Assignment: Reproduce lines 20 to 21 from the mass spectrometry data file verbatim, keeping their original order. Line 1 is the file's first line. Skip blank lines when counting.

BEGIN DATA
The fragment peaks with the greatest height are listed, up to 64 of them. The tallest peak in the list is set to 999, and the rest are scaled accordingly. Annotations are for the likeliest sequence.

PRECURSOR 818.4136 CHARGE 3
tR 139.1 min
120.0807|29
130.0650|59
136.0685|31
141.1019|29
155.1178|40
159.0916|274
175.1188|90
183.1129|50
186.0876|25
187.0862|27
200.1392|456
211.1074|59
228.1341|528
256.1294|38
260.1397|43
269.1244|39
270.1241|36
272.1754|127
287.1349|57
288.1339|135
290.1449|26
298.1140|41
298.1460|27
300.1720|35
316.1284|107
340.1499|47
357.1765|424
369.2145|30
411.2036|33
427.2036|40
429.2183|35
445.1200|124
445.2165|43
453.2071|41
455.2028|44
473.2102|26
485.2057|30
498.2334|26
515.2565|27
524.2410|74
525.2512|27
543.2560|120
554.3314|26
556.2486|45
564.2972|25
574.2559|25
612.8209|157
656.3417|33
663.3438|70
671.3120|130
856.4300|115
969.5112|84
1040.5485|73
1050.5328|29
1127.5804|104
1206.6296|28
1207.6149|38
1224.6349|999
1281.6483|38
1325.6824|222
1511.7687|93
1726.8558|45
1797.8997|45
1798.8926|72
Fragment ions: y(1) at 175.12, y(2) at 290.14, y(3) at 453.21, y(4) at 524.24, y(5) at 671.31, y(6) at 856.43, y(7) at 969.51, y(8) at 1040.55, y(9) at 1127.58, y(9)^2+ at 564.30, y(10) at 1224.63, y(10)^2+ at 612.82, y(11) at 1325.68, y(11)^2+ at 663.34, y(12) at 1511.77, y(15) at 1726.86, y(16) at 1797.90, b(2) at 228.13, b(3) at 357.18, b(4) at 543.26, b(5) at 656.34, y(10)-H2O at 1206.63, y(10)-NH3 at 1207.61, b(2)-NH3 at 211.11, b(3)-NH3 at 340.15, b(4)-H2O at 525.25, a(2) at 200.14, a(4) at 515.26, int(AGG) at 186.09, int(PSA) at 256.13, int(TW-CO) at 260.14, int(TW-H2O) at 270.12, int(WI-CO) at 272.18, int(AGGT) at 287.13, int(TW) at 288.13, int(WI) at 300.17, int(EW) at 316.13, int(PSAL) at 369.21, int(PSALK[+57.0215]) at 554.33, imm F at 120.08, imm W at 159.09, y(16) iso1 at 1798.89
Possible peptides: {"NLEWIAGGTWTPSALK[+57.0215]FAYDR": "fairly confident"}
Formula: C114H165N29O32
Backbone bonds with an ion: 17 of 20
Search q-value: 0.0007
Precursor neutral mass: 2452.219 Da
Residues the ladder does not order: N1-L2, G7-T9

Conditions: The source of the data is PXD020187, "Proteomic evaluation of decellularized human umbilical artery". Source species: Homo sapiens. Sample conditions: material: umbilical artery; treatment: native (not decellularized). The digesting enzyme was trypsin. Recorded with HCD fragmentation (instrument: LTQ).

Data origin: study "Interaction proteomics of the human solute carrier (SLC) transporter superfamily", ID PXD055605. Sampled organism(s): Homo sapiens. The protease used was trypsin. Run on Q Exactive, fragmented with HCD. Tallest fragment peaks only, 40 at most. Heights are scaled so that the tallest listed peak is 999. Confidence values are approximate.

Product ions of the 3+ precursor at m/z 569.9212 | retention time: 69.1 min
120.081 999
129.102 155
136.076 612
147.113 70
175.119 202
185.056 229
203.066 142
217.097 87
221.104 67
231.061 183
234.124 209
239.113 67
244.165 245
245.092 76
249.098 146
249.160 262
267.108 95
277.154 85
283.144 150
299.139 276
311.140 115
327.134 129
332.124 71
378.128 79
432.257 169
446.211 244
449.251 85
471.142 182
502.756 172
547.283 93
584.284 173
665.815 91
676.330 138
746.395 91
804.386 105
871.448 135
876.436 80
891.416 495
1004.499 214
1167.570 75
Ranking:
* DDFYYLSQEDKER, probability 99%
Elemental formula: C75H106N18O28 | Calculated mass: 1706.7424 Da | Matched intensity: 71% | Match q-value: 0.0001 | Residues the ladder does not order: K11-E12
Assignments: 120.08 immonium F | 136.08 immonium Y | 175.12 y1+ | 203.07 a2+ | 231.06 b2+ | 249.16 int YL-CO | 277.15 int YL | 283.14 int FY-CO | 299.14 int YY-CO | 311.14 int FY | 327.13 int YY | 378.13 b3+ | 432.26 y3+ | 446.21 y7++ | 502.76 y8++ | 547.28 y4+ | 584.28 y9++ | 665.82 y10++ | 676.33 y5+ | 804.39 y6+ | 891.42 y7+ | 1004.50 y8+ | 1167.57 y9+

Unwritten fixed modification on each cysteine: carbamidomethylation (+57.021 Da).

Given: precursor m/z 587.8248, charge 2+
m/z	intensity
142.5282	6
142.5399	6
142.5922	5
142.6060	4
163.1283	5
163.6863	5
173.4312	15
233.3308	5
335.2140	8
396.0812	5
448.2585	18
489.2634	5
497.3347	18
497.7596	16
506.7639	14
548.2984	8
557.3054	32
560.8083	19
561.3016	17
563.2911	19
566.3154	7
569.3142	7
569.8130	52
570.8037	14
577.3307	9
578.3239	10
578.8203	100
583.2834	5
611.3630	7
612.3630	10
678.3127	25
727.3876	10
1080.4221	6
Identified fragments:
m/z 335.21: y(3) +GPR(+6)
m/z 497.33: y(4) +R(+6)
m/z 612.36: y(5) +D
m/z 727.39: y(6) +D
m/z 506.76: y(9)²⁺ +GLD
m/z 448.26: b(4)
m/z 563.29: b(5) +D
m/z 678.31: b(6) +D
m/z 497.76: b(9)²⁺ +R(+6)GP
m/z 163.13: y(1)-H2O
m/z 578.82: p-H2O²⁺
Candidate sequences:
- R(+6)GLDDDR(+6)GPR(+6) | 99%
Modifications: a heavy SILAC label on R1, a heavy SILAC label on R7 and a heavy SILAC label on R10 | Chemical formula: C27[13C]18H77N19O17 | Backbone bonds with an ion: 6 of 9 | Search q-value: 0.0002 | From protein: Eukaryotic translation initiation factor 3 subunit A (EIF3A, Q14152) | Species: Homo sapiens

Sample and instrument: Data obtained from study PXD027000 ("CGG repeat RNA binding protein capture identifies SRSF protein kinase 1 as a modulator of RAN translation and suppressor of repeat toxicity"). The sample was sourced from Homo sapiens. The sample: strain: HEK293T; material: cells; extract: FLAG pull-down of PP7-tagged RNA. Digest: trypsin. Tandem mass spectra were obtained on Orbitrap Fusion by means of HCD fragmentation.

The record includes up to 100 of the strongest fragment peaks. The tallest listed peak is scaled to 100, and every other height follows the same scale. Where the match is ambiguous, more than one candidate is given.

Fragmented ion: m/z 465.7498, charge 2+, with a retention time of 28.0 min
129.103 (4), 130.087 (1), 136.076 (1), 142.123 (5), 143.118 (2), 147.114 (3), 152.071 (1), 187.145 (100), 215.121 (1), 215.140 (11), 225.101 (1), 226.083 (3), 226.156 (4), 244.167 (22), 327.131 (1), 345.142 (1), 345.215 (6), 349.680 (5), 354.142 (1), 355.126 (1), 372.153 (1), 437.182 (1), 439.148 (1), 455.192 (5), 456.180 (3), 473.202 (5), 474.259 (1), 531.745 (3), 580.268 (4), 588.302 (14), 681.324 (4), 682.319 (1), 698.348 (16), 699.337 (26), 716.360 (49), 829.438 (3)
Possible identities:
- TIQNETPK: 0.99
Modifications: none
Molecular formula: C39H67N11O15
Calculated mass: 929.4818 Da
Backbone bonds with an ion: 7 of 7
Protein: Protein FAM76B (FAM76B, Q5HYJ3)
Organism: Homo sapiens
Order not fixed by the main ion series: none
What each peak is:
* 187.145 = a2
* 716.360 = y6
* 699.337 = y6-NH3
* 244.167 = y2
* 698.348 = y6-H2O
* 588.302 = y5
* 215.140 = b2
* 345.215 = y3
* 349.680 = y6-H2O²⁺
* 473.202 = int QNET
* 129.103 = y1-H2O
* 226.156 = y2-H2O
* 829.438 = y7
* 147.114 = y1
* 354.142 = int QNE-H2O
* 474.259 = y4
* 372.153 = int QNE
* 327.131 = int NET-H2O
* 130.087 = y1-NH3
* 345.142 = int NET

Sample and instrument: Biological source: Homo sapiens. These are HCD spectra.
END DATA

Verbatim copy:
270.1241|36
272.1754|127